I’ve left the following historical data in place following a recent update of this post (updated October 2022) as I think it demonstrates how such statistics in particular are socially constructed…

Between 2010 to 2015 the number of pupils with special educational needs fell from 21% to 15%

NB – if you read this in conjunction with the ‘types of school chart’ above, then it suggests that special educational needs (SEN) students are becoming increasingly segregated into special schools and/ or pupil referral units, rather than being dealt with in mainstream secondary schools.

You might also want to think about the extent to which ‘Special Educational Needs’ and ‘Special Educational Needs with statements’ are socially constructed.

Looking back at 2007, 20% of pupils were officially characterised as SEN, but by 2021 this had fallen to 12.6%.

According to labelling theory this is more likely to be because the formal criteria and processes according to which pupils are given the SEN label have changed over the past 15 years, rather than any underlying changes in the actual number of pupils with Special Educational needs.

At the end of 2020 the proportion of 16-18 year olds in education and work-based learning was 81.2%

Education and Training Statistics

This proportion has been stable (around the 80% mark) since at least 2015.

  • At age 17 the rate was 90.5%.
  • At age 18 it was 62.3% (almost 30% are in work with just under 10% being classified as NEET )
  • Overall only 6.4% of 16-18 year olds are classified as NEET (Not in Employment, Education or Training.

11% of 16-24 year olds classify as NEET

Young People Not in Education, Employment or Training.

NEET stands for ‘Not in Education, Employment or Training’ and the government keeps records of the proportion of 16-14 year olds which fit into this category.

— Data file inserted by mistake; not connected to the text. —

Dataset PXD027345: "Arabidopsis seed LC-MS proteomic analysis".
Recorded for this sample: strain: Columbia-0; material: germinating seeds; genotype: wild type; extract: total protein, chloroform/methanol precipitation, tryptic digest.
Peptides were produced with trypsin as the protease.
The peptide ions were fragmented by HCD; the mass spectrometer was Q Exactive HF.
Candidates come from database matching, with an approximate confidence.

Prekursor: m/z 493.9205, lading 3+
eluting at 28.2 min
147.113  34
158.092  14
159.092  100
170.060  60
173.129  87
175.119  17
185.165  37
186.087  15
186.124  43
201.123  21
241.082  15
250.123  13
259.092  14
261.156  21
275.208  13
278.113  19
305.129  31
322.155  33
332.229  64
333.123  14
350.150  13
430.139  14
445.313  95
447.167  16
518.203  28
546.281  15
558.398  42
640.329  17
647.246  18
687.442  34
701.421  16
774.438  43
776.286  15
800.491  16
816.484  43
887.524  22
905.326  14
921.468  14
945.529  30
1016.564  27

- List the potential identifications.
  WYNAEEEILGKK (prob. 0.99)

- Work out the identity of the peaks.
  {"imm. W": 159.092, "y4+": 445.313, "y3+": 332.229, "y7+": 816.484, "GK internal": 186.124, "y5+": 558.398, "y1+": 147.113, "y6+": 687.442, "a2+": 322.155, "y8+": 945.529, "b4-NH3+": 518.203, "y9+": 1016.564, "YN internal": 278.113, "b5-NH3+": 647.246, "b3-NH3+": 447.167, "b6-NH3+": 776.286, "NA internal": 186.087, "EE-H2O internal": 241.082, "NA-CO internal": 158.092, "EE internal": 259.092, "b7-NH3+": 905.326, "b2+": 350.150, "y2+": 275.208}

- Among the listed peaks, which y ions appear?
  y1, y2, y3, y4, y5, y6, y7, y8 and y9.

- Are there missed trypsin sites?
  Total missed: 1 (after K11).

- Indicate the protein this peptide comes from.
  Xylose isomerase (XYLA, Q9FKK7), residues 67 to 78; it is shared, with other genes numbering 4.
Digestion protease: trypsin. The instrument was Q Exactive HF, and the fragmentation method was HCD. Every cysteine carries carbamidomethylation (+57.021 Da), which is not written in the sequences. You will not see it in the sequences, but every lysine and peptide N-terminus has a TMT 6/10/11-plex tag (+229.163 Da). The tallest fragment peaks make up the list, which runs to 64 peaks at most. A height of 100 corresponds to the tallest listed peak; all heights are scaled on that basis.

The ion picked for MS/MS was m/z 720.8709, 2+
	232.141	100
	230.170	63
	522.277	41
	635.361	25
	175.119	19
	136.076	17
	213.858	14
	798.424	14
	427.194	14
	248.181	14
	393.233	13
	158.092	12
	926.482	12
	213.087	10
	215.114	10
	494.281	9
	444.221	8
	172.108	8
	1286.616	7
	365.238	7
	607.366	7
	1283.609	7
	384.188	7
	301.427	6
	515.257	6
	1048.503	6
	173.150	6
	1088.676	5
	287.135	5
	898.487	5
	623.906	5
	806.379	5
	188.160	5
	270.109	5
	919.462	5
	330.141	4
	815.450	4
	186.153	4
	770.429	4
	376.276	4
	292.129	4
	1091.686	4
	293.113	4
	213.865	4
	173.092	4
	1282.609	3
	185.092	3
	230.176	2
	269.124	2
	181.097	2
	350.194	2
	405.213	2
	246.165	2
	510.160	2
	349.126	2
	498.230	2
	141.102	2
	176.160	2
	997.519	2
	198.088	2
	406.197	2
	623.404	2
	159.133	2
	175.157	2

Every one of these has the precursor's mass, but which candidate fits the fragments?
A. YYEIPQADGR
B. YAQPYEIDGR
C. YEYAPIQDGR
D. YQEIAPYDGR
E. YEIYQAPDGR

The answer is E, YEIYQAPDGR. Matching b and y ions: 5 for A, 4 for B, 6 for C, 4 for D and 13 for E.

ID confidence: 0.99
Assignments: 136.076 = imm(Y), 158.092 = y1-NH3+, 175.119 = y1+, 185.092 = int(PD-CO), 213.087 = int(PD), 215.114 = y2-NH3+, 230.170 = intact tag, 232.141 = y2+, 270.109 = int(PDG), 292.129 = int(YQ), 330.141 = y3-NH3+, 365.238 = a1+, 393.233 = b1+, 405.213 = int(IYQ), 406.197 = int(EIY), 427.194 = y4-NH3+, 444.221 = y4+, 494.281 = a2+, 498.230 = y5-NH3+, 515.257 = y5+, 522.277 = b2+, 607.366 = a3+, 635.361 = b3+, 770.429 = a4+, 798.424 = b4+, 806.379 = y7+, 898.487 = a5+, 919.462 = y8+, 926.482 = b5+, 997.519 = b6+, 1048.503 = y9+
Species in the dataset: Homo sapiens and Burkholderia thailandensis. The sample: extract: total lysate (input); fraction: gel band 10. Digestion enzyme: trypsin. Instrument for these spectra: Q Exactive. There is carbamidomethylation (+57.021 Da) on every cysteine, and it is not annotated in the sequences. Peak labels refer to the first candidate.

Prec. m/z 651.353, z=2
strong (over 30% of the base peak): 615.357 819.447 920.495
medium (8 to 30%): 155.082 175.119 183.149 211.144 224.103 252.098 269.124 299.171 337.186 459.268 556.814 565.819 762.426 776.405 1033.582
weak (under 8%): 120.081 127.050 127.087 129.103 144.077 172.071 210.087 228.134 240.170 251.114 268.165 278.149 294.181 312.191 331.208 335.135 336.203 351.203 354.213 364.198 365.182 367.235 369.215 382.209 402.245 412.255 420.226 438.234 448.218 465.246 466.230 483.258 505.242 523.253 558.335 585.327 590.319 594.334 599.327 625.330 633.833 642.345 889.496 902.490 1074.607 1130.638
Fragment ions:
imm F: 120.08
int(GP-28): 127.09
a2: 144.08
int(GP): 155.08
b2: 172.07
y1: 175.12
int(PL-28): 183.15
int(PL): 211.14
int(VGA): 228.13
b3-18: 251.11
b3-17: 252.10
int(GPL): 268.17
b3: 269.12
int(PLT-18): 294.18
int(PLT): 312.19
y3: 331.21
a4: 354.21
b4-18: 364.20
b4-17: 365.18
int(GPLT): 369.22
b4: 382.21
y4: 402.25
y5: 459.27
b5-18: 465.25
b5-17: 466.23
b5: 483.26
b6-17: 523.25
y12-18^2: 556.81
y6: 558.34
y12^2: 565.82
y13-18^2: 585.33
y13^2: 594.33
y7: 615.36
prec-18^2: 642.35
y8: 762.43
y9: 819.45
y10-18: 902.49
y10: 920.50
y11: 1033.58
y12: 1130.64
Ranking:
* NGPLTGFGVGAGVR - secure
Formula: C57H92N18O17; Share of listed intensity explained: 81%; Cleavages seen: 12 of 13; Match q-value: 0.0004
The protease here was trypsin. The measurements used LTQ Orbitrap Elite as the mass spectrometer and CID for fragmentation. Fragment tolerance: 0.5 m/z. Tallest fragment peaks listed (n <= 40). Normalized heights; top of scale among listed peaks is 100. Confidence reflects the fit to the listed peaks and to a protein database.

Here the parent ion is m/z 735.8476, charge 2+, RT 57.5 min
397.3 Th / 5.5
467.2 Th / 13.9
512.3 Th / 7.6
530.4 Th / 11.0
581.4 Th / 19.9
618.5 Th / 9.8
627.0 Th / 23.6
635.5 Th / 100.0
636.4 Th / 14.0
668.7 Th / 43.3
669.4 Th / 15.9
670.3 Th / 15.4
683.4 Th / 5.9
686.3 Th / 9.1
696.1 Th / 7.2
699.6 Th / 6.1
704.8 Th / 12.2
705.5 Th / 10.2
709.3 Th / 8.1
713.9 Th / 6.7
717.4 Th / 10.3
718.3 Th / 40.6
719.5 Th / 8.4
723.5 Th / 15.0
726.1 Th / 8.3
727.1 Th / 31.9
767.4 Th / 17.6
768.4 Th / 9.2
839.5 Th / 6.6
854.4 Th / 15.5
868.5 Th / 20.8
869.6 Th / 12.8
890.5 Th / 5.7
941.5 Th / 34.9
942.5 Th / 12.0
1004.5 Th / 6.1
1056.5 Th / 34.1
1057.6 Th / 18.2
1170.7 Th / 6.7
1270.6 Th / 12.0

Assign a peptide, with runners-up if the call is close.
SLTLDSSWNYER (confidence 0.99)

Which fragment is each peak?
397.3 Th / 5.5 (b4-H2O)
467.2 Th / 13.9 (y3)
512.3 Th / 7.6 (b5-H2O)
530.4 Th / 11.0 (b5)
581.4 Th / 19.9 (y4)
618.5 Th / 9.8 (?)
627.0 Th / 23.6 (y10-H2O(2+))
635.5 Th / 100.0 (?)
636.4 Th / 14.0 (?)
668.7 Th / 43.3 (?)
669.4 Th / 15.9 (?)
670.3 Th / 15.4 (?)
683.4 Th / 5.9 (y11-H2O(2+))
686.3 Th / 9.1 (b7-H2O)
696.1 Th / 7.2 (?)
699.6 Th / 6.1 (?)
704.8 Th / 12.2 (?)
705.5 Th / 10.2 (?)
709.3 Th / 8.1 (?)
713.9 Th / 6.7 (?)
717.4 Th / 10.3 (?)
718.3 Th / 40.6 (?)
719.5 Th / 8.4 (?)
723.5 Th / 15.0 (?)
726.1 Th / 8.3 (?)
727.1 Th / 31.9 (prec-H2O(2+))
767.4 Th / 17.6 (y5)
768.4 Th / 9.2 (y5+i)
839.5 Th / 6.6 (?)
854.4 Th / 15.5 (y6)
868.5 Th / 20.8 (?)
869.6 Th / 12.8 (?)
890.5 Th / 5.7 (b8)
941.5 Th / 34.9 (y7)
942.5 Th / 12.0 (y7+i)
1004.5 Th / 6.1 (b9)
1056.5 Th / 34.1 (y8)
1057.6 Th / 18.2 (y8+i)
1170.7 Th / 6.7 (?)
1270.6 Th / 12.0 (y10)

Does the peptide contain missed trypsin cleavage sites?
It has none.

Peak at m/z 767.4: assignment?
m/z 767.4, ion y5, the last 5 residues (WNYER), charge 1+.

The medium term trend in NEETs is that the proportion has fallen from 16% of 16-24 year olds in 2013 down to 11% in 2017.

The NEET figure has been relatively stable for the last five years, holding at around 11% up until today in 2022.

There were 2.4 million students in UK Higher Education Institutions in 2019-2020

Higher Education Facts and Figures

The number of full time equivalent students studying their first degrees or post graduate degrees has been increasing steadily over the past few years.

Around 1.9 million students are studying undergraduate degrees or equivalent while 0.5 million are studying towards a Postgraduate degree.

The vast majority of students studying towards their first degree are British, almost 80% in fact, but around 40% of students studying PostGraduate degrees in UK institutions are from abroad, and most of those from outside the UK!

There were 465000 Teachers (FTE) in the UK in 2021/22

  • There were 465 000 Full Time Equivalent (FTE) teachers employed in England and Wales in 2021/22.
  • There were 503 000 Full Time Equivalent support staff
  • The total FTE number of staff employed in schools in 2021/22 was 968 000.

30% of teachers drop out after 5 years of qualifying

  • 12.5% of teachers drop out after just one year of qualifying
  • Just over 30% drop out within five years.

How useful are these education statistics?